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“Quaranteaming” is my favorite word of the week.  The CNN article where it appeared featured a smiling pair of coworkers who moved in together to avoid isolation during this pandemic.  I have several family members and friends who are living by themselves and all of them keenly feel the isolation, even though their pets are thrilled.

On the other hand, some of us are spending more time in the same space with our loved ones than we ever imagined.  My husband has been retired for several years, so I have already experienced life as I once knew it flutter away.  We have already been through the spates of petty irritations togetherness can bring: (“Do you really have to shout when you sneeze?” “How often do you go to that hair salon, anyway?” and so on.)  But for people who regularly leave the house for long periods and are used to spending time alone, enduring a lockdown in a confined space with others day in and day out can be a trial. My point? Quaranteaming isn’t easy, either.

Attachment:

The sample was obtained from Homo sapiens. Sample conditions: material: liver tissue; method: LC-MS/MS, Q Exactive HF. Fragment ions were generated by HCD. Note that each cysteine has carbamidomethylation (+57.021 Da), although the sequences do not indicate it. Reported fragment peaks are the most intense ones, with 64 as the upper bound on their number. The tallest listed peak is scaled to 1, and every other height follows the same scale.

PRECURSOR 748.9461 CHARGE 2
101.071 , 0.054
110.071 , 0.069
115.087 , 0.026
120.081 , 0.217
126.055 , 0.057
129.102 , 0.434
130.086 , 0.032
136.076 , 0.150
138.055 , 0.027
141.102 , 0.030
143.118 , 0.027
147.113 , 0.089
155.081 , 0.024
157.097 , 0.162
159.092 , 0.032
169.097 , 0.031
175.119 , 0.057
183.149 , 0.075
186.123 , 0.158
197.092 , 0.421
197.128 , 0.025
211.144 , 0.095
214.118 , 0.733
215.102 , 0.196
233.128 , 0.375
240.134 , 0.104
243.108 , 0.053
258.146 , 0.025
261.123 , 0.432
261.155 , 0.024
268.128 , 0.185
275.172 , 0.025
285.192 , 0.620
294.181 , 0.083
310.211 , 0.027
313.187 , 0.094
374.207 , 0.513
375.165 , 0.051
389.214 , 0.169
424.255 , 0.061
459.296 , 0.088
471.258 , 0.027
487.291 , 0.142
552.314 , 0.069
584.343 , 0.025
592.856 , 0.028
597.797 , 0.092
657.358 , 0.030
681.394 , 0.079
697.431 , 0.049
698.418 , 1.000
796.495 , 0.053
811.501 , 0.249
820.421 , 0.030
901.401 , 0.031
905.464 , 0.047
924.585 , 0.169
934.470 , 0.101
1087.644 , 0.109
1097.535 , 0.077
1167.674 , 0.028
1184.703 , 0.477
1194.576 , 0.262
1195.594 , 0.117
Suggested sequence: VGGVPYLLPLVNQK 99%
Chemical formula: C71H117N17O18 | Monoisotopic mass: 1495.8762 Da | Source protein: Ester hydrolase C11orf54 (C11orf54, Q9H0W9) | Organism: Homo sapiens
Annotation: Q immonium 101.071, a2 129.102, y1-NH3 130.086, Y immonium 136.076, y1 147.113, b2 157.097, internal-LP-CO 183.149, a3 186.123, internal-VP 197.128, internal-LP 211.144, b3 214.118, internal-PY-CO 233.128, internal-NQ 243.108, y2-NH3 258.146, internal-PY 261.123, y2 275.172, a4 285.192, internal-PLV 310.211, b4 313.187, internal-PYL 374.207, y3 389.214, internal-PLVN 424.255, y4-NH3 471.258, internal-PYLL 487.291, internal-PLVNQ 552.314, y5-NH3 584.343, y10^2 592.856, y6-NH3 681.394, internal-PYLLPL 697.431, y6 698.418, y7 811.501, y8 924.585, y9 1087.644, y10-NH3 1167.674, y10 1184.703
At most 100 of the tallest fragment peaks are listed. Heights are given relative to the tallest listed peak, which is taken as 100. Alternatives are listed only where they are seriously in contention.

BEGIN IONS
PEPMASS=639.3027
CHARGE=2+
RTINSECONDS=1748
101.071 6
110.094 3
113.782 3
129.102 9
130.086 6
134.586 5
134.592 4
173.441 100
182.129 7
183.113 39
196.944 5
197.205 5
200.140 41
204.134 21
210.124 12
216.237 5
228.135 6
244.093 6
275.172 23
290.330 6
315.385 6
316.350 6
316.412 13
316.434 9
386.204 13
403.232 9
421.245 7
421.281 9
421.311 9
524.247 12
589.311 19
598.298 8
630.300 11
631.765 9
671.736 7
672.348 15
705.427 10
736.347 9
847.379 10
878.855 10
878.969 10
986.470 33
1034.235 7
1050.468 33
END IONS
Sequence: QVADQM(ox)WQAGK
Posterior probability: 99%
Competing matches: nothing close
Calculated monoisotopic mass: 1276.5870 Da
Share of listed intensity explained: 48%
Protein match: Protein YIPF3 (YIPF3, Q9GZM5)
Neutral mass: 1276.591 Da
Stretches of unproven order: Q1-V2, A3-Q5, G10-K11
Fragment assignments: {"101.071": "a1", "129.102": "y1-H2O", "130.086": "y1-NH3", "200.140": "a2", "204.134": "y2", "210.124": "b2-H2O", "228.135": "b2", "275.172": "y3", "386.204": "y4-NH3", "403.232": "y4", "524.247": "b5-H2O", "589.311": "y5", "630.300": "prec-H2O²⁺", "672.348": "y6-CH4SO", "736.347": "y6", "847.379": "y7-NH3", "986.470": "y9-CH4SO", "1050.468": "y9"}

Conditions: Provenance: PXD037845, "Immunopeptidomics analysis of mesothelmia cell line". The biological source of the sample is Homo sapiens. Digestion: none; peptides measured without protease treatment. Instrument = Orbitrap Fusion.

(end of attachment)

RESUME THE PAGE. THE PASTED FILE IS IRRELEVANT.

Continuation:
This unusual time has spawned all kinds of ways to cope.  The internet is full of movies and TV series to stream, DIY mask patterns to sew, tips on the best time to go to the market, etc.  Today Bill forwarded to me an article about “How to Dye Your Hair at Home.”  Ha ha.  (The quick answer:  wait for your hairdresser.) 

I recommend checking out my friend Robert Hawkins’ blog, Musings, Magic, San Miguel and More.  The April 16 edition includes two suggestions I am definitely going to pursue:  listening to The Daily’s Sunday Read about Weird Al Yankovic and watching the Joseph L. Mankiewicz movie, A Letter to Three Wives.  I may even persuade Bill, my quaranteammate, to join me.